It’s a new dawn
It’s a new day
It’s a new life
And I’m feeling good
From The Roar of the Greasepaint, the Smell of the Crowd
I almost dumped a play awhile ago. I had been working on it for over a year. And it just wasn’t moving forward. I saw a production and it didn’t work. As far as I was concerned, that was the straw landing on the back of the camel. I was five seconds away from wiping my hands and walking away for good. Ceremoniously dumping the whole thing in the trash, yelling out ‘good riddance to bad rubbish’ as I stormed out of the building, artistic scarves billowing behind me. I do love an artistic billow.
An intense reaction, yes? Had I stopped to think, the reaction had a lot to do with some outside factors. My reaction was over the top and far from grounded. Not the best time to be making big decisions like – hey let’s take a year of work and ceremoniously dump it in the trash, artistic scarves a-billow.
So after a few minutes of inner temper tantrum (there’s nothing more fun *insert sarcastic eye roll here* than being all chipper-happy-happy on the outside and rolling around on the floor pitching a fit on the inside) I walked away, took a deep breath and said to myself – ‘let’s have a look tomorrow.’
Actually I waited a week. And I sat down, did some more deep breathing (breathing is good, everyone should do it) and opened the file. And it was fine. It was! There were problems but guess what – I made a list of those problems and after some more time away fixed those problems. One by one. I realized the production brought the problems to light and that was a good thing.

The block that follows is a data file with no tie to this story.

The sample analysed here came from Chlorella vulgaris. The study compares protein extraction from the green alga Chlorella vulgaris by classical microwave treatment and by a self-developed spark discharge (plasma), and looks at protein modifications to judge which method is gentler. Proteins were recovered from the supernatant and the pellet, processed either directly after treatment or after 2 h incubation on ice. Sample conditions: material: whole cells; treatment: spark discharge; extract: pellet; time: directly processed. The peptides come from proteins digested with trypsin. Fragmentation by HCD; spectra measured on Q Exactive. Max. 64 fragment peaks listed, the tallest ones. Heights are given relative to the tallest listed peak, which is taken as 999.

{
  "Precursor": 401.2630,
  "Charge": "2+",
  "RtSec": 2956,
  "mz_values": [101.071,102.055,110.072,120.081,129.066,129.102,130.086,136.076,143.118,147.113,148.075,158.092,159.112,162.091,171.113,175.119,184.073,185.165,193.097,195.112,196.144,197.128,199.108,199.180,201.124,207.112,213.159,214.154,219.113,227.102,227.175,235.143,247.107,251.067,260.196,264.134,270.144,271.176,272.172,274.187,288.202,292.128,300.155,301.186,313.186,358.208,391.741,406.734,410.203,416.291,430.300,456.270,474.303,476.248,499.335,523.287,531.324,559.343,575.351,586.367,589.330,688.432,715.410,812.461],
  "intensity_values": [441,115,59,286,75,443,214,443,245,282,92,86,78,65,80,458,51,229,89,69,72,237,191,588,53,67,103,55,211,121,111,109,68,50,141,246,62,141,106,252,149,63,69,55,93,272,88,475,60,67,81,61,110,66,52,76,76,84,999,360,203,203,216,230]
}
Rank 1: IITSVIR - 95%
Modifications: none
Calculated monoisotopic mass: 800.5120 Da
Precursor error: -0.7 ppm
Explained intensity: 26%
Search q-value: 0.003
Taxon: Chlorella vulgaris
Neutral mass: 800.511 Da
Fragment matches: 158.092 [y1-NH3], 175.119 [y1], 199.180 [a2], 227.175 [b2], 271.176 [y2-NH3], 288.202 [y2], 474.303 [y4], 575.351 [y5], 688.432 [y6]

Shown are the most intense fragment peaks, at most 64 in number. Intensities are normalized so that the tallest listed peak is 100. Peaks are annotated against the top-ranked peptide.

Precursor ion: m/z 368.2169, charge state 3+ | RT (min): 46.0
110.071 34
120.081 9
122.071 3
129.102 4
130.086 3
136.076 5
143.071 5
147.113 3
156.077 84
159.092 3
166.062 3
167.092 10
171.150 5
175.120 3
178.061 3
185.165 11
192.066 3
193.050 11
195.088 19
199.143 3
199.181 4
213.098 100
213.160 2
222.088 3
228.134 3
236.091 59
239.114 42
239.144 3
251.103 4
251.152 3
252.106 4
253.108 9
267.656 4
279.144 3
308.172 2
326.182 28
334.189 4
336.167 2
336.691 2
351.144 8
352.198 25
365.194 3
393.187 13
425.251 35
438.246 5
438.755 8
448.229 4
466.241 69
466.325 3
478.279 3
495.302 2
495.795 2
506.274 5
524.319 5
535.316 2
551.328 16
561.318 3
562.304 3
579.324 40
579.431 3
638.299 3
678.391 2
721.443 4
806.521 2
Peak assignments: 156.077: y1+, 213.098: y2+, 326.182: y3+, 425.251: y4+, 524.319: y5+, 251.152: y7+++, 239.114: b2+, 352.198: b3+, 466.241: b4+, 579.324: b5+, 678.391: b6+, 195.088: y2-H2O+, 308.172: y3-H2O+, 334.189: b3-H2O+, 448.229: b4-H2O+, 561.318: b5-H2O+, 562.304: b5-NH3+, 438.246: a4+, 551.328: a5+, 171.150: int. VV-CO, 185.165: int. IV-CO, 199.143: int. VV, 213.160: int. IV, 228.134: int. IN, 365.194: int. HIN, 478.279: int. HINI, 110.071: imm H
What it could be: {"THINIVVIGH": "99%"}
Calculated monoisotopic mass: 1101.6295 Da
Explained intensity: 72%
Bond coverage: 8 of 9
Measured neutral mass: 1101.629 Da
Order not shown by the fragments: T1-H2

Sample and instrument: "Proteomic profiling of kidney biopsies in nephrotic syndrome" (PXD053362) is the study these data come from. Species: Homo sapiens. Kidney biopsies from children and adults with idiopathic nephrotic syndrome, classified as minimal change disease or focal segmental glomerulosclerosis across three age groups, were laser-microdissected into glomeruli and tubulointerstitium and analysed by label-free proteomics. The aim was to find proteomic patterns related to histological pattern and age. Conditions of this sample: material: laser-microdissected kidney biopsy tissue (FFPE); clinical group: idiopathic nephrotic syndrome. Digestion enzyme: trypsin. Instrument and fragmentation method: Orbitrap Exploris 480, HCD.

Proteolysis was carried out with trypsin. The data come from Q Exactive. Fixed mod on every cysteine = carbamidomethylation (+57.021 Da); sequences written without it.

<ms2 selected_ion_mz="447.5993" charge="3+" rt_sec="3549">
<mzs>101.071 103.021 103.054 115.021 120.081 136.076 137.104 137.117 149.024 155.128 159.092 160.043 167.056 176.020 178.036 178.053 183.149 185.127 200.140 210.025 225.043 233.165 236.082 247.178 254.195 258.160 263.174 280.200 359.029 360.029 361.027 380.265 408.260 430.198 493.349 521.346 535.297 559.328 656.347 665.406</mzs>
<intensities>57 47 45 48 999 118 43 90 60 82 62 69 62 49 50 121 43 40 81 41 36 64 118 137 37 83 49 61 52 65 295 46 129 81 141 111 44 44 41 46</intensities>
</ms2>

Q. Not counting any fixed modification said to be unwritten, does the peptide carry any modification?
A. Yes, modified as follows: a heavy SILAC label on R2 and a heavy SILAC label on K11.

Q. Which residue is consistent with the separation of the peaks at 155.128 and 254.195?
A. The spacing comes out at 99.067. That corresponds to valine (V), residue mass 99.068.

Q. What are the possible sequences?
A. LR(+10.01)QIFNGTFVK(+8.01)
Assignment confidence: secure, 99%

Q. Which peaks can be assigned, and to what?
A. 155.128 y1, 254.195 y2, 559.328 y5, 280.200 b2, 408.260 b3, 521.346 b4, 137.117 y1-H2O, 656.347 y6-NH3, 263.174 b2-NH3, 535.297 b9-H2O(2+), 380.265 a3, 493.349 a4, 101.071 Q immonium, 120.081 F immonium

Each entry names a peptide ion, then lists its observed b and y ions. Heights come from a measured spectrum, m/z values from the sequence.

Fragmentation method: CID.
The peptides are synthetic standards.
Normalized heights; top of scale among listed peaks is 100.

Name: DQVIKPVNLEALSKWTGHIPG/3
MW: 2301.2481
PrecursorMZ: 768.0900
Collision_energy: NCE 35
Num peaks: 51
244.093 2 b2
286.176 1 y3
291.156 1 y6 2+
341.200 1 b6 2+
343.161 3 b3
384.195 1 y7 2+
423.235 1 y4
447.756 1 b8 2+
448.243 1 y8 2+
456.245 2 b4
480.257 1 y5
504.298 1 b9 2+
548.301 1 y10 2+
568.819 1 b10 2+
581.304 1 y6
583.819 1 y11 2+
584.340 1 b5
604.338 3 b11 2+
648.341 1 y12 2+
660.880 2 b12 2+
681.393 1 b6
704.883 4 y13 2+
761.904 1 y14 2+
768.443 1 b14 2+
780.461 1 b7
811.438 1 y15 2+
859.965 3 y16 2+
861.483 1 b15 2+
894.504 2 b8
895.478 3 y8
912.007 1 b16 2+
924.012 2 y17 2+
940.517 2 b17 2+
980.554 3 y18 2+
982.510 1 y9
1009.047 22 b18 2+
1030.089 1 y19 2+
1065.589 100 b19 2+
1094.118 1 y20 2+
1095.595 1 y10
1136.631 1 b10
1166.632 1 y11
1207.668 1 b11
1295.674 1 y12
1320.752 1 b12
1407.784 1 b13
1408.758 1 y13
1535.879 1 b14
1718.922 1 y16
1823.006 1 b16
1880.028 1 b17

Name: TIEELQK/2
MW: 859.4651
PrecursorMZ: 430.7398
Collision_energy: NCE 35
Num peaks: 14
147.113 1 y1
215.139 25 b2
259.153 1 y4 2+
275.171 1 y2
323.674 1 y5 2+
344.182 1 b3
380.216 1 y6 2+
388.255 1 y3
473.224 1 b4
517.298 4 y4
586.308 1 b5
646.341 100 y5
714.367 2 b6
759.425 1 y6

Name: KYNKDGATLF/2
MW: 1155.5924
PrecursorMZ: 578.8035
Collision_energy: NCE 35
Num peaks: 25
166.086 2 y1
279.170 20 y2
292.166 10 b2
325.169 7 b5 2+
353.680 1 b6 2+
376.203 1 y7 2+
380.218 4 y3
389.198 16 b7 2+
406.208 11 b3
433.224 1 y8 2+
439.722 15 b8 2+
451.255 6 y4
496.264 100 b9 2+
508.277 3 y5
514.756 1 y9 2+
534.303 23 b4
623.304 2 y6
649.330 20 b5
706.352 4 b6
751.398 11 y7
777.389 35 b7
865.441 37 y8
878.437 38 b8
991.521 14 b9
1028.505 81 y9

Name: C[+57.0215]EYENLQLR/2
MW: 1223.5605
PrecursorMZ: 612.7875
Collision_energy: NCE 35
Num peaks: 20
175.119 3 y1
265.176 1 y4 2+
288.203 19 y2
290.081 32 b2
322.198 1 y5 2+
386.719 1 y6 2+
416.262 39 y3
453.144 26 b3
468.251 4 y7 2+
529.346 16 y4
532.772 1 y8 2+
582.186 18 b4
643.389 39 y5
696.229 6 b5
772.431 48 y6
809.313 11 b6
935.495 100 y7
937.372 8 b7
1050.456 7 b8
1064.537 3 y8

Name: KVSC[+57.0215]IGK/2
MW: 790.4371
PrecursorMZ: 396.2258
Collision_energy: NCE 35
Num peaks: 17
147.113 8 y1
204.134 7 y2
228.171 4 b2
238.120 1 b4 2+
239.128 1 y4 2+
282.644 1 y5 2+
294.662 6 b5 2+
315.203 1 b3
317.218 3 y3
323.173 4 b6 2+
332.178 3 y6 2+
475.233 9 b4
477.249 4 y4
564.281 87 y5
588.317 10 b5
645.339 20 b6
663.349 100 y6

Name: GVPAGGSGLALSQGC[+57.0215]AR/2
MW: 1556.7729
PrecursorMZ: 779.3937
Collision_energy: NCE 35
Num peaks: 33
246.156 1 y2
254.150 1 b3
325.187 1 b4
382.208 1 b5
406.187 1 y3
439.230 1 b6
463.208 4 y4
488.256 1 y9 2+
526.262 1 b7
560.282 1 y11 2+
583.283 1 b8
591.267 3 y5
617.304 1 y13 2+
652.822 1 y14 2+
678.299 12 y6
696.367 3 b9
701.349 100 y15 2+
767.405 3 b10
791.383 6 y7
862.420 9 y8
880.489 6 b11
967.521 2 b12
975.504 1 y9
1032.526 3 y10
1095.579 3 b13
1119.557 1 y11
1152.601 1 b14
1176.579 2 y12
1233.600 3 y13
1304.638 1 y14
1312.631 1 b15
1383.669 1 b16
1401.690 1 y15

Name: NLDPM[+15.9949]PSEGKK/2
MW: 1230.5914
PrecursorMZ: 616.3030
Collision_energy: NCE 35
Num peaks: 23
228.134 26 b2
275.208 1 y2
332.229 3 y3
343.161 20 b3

All of this is the reason first drafts are never the final draft. Plays need time to develop. Problems need time to be properly fixed. Questions need time to be answered. And if you write your play in one sitting, that’s swell but it’s not going to be the best that it could be. Sometimes you need to put your work to the side and see what it looks like in the light of a new dawn.
And now I’m so pleased with my play. And proud. And singing show tunes in the early morning, apparently.
Have you ever headed down a dark road with a work and was able to turn the ship around?